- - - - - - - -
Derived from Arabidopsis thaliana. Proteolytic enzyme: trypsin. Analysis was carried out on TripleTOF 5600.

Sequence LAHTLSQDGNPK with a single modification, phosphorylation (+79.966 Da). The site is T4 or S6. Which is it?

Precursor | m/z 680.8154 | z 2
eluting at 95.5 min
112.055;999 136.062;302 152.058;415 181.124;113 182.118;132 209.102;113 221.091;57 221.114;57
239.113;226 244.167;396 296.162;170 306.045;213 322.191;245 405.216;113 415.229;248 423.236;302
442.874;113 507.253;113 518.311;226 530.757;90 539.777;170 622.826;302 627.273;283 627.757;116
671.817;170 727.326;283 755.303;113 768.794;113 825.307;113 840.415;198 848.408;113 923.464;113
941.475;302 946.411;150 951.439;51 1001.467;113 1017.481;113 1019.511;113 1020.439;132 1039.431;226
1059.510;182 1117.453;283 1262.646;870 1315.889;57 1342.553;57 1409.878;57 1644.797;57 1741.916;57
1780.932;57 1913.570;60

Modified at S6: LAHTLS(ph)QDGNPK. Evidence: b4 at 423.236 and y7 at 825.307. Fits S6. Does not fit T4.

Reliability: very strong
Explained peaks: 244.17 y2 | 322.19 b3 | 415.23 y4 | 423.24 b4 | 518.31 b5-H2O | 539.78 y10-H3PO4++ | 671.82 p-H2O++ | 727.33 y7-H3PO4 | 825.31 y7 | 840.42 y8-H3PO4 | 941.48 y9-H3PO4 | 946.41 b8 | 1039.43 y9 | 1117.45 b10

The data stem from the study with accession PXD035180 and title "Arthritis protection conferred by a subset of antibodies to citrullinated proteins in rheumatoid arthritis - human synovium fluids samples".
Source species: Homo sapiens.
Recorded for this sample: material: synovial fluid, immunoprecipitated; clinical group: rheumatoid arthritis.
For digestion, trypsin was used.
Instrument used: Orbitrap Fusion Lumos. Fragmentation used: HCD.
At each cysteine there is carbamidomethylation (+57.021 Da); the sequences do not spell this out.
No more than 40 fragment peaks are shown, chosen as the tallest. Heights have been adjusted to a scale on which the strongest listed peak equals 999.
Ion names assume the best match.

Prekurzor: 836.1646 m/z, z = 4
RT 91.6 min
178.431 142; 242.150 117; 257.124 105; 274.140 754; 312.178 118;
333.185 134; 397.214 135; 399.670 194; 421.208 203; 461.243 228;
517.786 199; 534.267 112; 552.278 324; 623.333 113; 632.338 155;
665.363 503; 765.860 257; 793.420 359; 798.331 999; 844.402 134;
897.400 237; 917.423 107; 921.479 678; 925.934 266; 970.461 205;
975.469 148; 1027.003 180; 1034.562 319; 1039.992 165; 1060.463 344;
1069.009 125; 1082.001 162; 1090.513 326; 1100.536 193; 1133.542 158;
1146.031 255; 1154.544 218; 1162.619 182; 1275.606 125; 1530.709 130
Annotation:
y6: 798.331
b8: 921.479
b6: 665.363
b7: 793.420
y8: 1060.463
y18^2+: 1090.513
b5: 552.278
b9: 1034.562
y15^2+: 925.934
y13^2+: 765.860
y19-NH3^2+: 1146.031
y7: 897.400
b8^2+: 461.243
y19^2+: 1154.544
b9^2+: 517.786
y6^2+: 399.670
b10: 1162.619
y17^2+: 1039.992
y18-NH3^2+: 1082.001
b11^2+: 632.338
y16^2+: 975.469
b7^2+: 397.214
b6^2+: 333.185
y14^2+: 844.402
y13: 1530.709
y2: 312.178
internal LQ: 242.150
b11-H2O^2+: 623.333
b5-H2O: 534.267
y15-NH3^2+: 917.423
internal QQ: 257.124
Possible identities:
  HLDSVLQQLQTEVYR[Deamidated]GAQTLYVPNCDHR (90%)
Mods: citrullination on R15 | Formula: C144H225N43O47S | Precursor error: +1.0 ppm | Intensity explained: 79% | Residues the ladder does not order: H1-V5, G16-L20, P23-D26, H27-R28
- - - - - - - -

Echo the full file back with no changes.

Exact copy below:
Derived from Arabidopsis thaliana. Proteolytic enzyme: trypsin. Analysis was carried out on TripleTOF 5600.

Sequence LAHTLSQDGNPK with a single modification, phosphorylation (+79.966 Da). The site is T4 or S6. Which is it?

Precursor | m/z 680.8154 | z 2
eluting at 95.5 min
112.055;999 136.062;302 152.058;415 181.124;113 182.118;132 209.102;113 221.091;57 221.114;57
239.113;226 244.167;396 296.162;170 306.045;213 322.191;245 405.216;113 415.229;248 423.236;302
442.874;113 507.253;113 518.311;226 530.757;90 539.777;170 622.826;302 627.273;283 627.757;116
671.817;170 727.326;283 755.303;113 768.794;113 825.307;113 840.415;198 848.408;113 923.464;113
941.475;302 946.411;150 951.439;51 1001.467;113 1017.481;113 1019.511;113 1020.439;132 1039.431;226
1059.510;182 1117.453;283 1262.646;870 1315.889;57 1342.553;57 1409.878;57 1644.797;57 1741.916;57
1780.932;57 1913.570;60

Modified at S6: LAHTLS(ph)QDGNPK. Evidence: b4 at 423.236 and y7 at 825.307. Fits S6. Does not fit T4.

Reliability: very strong
Explained peaks: 244.17 y2 | 322.19 b3 | 415.23 y4 | 423.24 b4 | 518.31 b5-H2O | 539.78 y10-H3PO4++ | 671.82 p-H2O++ | 727.33 y7-H3PO4 | 825.31 y7 | 840.42 y8-H3PO4 | 941.48 y9-H3PO4 | 946.41 b8 | 1039.43 y9 | 1117.45 b10

The data stem from the study with accession PXD035180 and title "Arthritis protection conferred by a subset of antibodies to citrullinated proteins in rheumatoid arthritis - human synovium fluids samples".
Source species: Homo sapiens.
Recorded for this sample: material: synovial fluid, immunoprecipitated; clinical group: rheumatoid arthritis.
For digestion, trypsin was used.
Instrument used: Orbitrap Fusion Lumos. Fragmentation used: HCD.
At each cysteine there is carbamidomethylation (+57.021 Da); the sequences do not spell this out.
No more than 40 fragment peaks are shown, chosen as the tallest. Heights have been adjusted to a scale on which the strongest listed peak equals 999.
Ion names assume the best match.

Prekurzor: 836.1646 m/z, z = 4
RT 91.6 min
178.431 142; 242.150 117; 257.124 105; 274.140 754; 312.178 118;
333.185 134; 397.214 135; 399.670 194; 421.208 203; 461.243 228;
517.786 199; 534.267 112; 552.278 324; 623.333 113; 632.338 155;
665.363 503; 765.860 257; 793.420 359; 798.331 999; 844.402 134;
897.400 237; 917.423 107; 921.479 678; 925.934 266; 970.461 205;
975.469 148; 1027.003 180; 1034.562 319; 1039.992 165; 1060.463 344;
1069.009 125; 1082.001 162; 1090.513 326; 1100.536 193; 1133.542 158;
1146.031 255; 1154.544 218; 1162.619 182; 1275.606 125; 1530.709 130
Annotation:
y6: 798.331
b8: 921.479
b6: 665.363
b7: 793.420
y8: 1060.463
y18^2+: 1090.513
b5: 552.278
b9: 1034.562
y15^2+: 925.934
y13^2+: 765.860
y19-NH3^2+: 1146.031
y7: 897.400
b8^2+: 461.243
y19^2+: 1154.544
b9^2+: 517.786
y6^2+: 399.670
b10: 1162.619
y17^2+: 1039.992
y18-NH3^2+: 1082.001
b11^2+: 632.338
y16^2+: 975.469
b7^2+: 397.214
b6^2+: 333.185
y14^2+: 844.402
y13: 1530.709
y2: 312.178
internal LQ: 242.150
b11-H2O^2+: 623.333
b5-H2O: 534.267
y15-NH3^2+: 917.423
internal QQ: 257.124
Possible identities:
  HLDSVLQQLQTEVYR[Deamidated]GAQTLYVPNCDHR (90%)
Mods: citrullination on R15 | Formula: C144H225N43O47S | Precursor error: +1.0 ppm | Intensity explained: 79% | Residues the ladder does not order: H1-V5, G16-L20, P23-D26, H27-R28